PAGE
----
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Apr 27, 2021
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Housework is good for the brain of older people

Physical activity is beneficial. But not everything is known about her

There is a scientific consensus that factors in unhealthy lifestyles increase the risk of cognitive impairment and, ultimately, dementia. At the same time, physical activity is considered to be an effective measure of maintaining cognitive abilities.

The definition of physical activity includes a variety of activities, including professional activity, housework, exercise in your free time. There are many gaps in the data on how different types of physical activity affect brain health. They need to be closed in order to develop an effective dementia prevention strategy.

Previously, much of the research in this area has focused on leisure time physical activity. They showed that moderate to high-intensity exercise and good aerobic endurance were associated with increased gray matter volume and improved white matter integrity (1, 2, 3, 4). Moreover, a number of studies have shown that the amount of gray matter can increase even in people who started exercising in old age (1, 2). Similar effects are associated with overall activity levels.

Housework is good for the brain

The authors of the new study emphasize the importance of studying the role of homework in the context of brain health, since such activities (cooking, cleaning, etc.) are an integral part of the life of a large number of people. They naturally resist a sedentary lifestyle.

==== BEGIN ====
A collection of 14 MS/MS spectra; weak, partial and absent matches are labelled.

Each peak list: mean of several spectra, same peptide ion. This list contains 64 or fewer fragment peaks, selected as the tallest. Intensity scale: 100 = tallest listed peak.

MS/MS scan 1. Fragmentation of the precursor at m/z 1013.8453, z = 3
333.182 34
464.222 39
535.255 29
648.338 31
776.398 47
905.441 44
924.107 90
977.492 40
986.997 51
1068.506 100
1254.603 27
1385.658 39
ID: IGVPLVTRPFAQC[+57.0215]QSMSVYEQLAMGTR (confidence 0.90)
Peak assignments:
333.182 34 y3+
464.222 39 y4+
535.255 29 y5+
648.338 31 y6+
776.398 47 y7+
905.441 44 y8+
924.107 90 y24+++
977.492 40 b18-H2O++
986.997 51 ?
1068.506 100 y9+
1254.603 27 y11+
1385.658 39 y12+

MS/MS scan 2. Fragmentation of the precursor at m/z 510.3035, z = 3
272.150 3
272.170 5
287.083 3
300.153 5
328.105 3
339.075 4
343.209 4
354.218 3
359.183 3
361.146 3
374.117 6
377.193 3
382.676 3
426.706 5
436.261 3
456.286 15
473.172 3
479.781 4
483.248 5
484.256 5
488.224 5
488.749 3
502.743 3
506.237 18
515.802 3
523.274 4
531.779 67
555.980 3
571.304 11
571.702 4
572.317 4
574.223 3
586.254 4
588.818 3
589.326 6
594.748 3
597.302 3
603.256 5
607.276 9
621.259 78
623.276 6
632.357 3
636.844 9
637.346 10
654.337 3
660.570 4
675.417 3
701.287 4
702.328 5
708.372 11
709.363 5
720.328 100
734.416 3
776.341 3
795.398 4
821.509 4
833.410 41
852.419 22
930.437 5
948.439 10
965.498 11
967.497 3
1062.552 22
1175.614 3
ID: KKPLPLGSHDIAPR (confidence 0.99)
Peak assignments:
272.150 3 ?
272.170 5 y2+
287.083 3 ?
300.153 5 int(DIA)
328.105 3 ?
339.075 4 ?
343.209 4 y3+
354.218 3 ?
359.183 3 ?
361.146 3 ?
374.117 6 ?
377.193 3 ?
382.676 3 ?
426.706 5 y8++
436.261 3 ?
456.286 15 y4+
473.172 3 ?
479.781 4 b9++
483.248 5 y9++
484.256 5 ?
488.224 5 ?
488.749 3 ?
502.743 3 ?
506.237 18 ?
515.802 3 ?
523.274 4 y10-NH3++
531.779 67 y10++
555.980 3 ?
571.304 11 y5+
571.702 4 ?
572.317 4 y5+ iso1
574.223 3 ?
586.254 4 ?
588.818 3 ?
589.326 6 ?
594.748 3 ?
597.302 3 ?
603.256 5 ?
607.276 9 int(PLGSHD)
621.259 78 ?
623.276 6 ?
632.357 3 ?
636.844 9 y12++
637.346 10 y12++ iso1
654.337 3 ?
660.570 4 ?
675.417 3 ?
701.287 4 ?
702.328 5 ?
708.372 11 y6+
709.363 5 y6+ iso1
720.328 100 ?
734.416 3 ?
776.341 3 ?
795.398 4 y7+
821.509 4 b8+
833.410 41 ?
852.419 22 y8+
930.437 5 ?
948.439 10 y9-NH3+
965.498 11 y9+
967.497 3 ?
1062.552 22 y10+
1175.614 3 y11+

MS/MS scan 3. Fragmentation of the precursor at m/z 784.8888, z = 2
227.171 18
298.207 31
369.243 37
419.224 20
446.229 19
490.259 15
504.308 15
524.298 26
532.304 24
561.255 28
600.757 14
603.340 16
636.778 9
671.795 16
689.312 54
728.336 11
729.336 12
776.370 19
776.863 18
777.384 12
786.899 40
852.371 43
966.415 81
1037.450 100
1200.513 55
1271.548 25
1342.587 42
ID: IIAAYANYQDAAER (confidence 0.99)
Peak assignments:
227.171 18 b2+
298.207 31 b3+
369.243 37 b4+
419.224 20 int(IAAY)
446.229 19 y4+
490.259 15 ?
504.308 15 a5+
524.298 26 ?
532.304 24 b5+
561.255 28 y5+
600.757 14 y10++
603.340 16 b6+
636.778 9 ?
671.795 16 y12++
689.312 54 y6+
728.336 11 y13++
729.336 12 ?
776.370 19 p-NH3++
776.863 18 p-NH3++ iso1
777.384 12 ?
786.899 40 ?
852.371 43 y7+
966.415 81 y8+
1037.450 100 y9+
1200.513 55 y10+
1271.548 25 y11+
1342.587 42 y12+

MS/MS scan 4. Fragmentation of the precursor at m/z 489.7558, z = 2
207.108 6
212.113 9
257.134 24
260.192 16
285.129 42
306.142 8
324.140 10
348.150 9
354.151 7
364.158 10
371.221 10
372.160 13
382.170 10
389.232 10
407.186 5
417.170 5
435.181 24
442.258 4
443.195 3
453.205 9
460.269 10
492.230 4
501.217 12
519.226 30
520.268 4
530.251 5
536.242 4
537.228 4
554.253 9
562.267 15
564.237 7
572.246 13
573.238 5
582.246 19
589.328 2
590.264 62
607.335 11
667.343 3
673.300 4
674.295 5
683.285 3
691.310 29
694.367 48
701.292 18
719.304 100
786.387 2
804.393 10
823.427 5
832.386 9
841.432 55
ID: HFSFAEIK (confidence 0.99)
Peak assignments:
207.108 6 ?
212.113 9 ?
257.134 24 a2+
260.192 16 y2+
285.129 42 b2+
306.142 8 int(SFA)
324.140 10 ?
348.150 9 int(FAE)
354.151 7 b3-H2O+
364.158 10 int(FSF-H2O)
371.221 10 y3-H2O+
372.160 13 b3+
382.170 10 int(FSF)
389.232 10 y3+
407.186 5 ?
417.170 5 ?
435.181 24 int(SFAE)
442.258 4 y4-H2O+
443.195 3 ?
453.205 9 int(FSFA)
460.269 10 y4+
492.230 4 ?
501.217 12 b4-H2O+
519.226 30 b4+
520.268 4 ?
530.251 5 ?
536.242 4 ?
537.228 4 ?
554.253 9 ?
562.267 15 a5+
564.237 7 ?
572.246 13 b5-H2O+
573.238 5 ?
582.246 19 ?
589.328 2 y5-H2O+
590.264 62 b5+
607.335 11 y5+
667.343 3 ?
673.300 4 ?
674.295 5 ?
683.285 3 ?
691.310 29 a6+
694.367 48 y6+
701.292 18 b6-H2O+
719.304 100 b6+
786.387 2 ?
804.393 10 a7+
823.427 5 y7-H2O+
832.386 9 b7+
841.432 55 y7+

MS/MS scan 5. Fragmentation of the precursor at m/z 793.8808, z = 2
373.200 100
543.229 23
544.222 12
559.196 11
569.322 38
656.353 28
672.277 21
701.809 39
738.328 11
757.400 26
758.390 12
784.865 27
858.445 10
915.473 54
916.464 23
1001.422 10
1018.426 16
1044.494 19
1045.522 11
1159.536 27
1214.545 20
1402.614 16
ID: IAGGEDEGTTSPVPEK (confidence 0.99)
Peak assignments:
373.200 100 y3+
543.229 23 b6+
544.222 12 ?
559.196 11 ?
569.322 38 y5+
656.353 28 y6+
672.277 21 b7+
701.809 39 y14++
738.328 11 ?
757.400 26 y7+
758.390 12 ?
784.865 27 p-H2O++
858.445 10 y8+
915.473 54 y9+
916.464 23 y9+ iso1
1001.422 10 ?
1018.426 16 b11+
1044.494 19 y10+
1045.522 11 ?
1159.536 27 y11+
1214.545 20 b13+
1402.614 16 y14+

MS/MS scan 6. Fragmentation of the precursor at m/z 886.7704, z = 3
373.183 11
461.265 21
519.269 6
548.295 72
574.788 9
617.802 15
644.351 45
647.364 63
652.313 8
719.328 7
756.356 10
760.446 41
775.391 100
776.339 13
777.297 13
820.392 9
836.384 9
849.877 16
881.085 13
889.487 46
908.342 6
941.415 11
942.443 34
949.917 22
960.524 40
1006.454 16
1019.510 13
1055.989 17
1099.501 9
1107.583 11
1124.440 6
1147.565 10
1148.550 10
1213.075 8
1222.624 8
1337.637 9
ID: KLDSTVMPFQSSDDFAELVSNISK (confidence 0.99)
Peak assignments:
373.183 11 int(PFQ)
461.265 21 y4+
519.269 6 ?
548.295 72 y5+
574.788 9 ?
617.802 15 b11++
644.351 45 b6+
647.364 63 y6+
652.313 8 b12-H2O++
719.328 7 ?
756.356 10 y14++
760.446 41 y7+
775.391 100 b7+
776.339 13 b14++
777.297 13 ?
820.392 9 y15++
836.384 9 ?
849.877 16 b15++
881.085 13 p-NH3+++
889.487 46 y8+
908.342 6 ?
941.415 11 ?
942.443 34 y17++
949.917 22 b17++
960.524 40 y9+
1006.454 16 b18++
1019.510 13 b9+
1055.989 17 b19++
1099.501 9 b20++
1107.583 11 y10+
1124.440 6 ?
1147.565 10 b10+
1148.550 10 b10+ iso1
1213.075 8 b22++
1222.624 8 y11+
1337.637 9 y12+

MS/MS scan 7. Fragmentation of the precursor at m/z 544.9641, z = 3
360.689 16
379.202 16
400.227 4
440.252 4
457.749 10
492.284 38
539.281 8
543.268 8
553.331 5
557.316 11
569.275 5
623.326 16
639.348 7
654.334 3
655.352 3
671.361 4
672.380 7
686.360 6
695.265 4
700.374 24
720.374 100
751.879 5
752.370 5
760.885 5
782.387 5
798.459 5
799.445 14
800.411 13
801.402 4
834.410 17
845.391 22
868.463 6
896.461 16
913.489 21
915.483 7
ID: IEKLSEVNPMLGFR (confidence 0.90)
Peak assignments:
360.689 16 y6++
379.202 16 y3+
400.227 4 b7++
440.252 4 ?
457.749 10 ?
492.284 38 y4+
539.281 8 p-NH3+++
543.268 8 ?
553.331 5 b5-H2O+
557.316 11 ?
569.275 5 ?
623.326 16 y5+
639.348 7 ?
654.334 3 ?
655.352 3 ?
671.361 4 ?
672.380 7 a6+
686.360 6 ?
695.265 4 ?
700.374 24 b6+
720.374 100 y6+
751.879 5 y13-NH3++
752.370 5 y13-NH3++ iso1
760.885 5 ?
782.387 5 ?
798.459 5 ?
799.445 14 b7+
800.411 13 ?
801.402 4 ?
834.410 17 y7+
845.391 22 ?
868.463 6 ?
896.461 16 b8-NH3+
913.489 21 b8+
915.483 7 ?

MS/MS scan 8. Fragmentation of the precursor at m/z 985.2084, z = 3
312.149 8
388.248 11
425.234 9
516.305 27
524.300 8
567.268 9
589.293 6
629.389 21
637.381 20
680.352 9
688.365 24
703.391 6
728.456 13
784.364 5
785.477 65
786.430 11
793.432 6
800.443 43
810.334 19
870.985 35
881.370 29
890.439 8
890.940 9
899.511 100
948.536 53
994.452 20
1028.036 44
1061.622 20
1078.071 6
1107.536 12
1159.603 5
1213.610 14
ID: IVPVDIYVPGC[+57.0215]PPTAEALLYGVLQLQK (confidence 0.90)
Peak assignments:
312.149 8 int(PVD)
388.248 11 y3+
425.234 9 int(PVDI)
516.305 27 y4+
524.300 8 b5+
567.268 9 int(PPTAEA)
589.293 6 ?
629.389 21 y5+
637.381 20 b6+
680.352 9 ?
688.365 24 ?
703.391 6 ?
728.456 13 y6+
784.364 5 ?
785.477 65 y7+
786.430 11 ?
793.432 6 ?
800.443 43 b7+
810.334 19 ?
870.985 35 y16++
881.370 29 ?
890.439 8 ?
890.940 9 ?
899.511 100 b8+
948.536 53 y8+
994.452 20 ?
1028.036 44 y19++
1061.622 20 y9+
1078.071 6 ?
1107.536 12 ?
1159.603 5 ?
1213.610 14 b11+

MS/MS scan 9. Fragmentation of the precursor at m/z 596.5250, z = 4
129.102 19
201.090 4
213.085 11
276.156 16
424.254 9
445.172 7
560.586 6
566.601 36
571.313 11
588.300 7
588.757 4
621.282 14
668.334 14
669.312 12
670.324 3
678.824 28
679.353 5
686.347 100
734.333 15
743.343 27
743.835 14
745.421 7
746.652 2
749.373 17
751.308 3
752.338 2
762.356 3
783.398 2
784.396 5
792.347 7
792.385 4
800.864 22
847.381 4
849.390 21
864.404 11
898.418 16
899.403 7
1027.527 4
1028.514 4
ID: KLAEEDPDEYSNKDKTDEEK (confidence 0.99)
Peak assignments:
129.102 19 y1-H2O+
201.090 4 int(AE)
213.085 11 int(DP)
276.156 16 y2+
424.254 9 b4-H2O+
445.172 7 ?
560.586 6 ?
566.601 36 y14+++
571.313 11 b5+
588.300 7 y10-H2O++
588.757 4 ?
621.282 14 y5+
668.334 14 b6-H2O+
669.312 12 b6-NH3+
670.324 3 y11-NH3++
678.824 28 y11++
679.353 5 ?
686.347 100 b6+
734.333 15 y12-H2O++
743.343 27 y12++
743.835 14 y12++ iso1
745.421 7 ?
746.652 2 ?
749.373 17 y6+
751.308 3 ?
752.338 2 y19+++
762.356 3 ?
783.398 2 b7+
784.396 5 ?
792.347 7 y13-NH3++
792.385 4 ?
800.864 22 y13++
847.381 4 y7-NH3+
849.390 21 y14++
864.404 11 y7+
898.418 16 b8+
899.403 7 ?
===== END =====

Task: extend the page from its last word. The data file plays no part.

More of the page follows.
“Scientists already knew that exercise has a positive effect on the brain. But our study shows for the first time that this is true for household chores, ”commented Noah Koblinsky of Bycrest Hospital in Toronto, exercise physiology specialist and lead author of the study.

The new study involved 66 elderly people with no cognitive impairment. The researchers matched the participants’ gray matter volume with how much homework they did.

Participants in the study were asked how often they clean the floor, dust, prepare food, shop, do heavy housework, yard and garden work, look after children, and so on. To study the structure of the brain, the authors of the study used magnetic resonance imaging.

It turned out that the more older people are involved in household chores, the more gray matter they have, no matter how often they exercise in their free time. The amount of gray matter in them increased in the frontal lobe of the brain and the hippocampus (a region that plays an important role in learning and memory).

Scientists have listed several mechanisms by which household chores could hypothetically affect gray matter volumes. Similar to low-intensity aerobic exercise, it can improve heart and vascular health. The regular planning and organizational work required to complete household chores can help form new neural connections in the brain. Finally, a decrease in sedentary time, which is associated with many harmful health effects, including improved cognitive performance.

This data, according to scientists, can motivate people to be more active. On a formal level, they should lead to a change in the recommendations for the prevention of dementia.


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